Injuries don’t slow local rider at Blast the Mass
August 7, 2012
SNOWMASS VILLAGE – Craig Carlson was all but ready to write off the rest of the season.
The 28-year-old Snowmass Village biker sure is glad he didn’t.
Despite being on his bike three times in the past five weeks because of a rash of injuries, Carlson decided to give the Blast the Mass pro downhill a shot Sunday afternoon. He wound up finishing 15th, matching his best finish this summer.
It was quite a feat considering he competed with two fractured wrists.
“I wanted to give it a shot on my home mountain. I know this track so well,” said Carlson, an electrician and Aspen High’s alpine coach. “It’s such a short season – only four starts. I wanted to be out there.”
That didn’t seem possible. Two weeks ago, while training for a Friday-night race in Snowmass on the Valhalla trail, Carlson sped off a jump, got bucked and landed hard on his head, breaking his helmet and his neck guard.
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“I probably came from a height of about 10 feet straight down to the ground,” Carlson said. “You usually land on your front wheel, but when I came down I missed it.”
He was able to stand up right away, but when he noticed his handlebar was tweaked and attempted to straighten it out, pain coursed through both hands.
He later learned he had fractured both wrists.
“The doctor said I could return to activity if I could tolerate the pain,” said Carlson, who won a Colorado state championship in mountaincross in 2010 and turned pro last summer. “He probably still doesn’t know. I’m sure he doesn’t expect me to be back riding yet.”
Carlson didn’t, either. He figured his season was over – the wrist injuries came just three weeks after sustaining a concussion, after all.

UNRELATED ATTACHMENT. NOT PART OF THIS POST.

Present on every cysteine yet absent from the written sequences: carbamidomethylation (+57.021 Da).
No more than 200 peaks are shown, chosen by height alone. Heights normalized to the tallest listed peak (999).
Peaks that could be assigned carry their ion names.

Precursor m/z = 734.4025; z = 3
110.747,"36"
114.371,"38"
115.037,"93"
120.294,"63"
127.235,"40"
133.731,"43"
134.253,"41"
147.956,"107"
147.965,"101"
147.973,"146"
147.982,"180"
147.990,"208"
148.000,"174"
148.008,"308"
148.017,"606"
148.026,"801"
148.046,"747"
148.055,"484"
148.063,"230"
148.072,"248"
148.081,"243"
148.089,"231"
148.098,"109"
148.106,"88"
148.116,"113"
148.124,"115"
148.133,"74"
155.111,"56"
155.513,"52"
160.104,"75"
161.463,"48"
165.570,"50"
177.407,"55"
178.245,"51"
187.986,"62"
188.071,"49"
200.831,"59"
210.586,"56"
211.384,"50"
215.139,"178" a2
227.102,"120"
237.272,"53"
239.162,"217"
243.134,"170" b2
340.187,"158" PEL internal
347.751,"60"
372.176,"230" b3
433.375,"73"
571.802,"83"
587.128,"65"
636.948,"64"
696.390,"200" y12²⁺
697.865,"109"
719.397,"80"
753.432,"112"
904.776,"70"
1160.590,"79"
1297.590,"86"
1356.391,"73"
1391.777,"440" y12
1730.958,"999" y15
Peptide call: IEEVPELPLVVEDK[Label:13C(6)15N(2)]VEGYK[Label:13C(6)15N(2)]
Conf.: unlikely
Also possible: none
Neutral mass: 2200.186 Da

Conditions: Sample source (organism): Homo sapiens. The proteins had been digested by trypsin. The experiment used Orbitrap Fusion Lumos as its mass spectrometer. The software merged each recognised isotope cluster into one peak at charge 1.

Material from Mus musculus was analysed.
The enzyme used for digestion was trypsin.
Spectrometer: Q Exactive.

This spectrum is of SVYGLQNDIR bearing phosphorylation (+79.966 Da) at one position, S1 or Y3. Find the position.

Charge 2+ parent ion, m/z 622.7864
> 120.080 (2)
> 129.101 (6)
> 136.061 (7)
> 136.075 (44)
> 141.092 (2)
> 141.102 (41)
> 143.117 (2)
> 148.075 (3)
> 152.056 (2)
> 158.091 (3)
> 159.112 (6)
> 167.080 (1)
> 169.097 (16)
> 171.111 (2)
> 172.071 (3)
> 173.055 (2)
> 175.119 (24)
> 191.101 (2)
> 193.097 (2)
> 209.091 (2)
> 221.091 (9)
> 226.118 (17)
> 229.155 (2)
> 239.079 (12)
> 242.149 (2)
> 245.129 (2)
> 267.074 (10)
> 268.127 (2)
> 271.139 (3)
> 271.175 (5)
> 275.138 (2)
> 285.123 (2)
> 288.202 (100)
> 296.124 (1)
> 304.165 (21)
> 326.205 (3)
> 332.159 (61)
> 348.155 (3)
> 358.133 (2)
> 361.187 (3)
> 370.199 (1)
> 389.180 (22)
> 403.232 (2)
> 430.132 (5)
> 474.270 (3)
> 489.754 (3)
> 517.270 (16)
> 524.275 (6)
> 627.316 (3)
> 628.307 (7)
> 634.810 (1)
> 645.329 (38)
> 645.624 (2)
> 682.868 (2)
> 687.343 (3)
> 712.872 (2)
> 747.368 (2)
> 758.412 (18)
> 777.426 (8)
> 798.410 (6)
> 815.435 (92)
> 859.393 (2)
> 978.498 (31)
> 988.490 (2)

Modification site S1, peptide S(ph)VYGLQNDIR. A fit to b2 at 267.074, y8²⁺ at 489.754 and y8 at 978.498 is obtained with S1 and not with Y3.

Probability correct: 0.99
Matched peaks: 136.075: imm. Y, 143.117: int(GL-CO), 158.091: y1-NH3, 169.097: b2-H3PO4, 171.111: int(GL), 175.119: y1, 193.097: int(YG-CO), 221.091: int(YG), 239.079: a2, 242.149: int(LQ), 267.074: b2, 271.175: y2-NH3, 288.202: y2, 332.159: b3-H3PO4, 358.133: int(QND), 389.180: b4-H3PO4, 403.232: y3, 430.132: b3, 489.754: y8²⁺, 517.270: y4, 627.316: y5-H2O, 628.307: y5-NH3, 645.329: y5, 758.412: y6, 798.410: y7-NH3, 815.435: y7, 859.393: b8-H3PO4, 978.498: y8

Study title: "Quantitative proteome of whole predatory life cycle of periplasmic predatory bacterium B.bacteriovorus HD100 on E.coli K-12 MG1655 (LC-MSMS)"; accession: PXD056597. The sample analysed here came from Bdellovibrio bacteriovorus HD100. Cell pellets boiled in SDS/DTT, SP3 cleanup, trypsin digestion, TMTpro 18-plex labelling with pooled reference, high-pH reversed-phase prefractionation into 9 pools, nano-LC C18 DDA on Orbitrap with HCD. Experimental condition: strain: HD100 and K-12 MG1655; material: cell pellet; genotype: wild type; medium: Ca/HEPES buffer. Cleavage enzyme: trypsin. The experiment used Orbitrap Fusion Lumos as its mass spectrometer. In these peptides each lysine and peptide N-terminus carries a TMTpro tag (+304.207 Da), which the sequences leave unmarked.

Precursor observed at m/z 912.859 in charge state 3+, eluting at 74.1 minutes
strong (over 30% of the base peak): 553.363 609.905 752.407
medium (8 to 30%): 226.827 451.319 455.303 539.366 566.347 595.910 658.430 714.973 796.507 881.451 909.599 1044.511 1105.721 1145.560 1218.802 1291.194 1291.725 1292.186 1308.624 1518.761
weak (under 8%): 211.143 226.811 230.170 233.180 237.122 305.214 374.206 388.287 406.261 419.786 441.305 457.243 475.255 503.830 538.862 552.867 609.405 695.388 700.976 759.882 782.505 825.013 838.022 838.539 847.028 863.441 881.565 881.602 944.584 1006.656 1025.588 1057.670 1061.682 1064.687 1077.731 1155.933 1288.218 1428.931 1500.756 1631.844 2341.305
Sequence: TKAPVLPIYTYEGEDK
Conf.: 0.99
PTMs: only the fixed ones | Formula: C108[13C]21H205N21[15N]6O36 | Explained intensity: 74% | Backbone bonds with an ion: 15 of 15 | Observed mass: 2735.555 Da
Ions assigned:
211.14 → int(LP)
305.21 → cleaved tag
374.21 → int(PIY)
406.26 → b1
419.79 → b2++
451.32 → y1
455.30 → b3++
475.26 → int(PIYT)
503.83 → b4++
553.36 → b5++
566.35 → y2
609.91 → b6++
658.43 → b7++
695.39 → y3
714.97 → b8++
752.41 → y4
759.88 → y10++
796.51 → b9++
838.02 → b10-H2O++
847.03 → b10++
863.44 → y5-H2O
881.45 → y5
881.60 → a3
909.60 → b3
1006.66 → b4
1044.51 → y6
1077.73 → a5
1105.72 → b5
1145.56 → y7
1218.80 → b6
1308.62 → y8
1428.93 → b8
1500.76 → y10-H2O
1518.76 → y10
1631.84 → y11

But he didn’t experience much pain at work the past two weeks. On Saturday, he decided to hop on his bike and ride through the Snowmass parking lot. He wanted to see if he could grip the handlebar. He wanted to see if a return to racing was even possible.
Soon after, he got on the chairlift.
“I was just going to see how it went, if I could hold on to the bar for four minutes instead of just getting down one section at a time,” Carlson said. “I told myself I have to take two runs – if I couldn’t do two, there was no way I could do seeding and the race.
“It was hard to hold the handlebar, but it went pretty good. … I knew that if I could at least finish and ride some clean lines, I could beat a couple guys. This is one of the gnarlier, faster tracks – on the upper section, the fastest amateur was clocked at 46 mph. I knew some guys would make a lot of mistakes.”
Wrists wrapped in adjustable, heat-molded braces, Carlson was in the field Sunday.
Little more than four minutes later, he secured himself a spot in the top 15.
“On the top section, I was letting go of the brakes and hitting most of my lines. I was riding at 80 percent and trying to reel myself in and make sure I didn’t overdo it,” Carlson said. “It was a fast track and was really loose and dusty. So much can go wrong. … I hit that final jump and landed with my pedals going and sprinted toward the finish.”
He was 16 seconds off the pace set by winner and Aspen Valley Ski and Snowboard Club J3 alpine coach Brian Buell, who clinched a narrow victory with a time of 3 minutes, 51.34 seconds. Still, Carlson’s effort matched his top finish of the season.
And it has him in 10th place in the cumulative downhill standings heading into this weekend’s final Mountain States Cup race in Telluride.
“I’ll be there. I’m getting stronger, and I ordered some wrist guards that are bicycle-specific,” Carlson said. “Last year, I had a really good qualifying run there and was having the race of my life until I crashed right before the finish. I’m definitely looking at putting down a solid run. … It’s a track that suits my riding, and I know it’ll be a lot of fun.”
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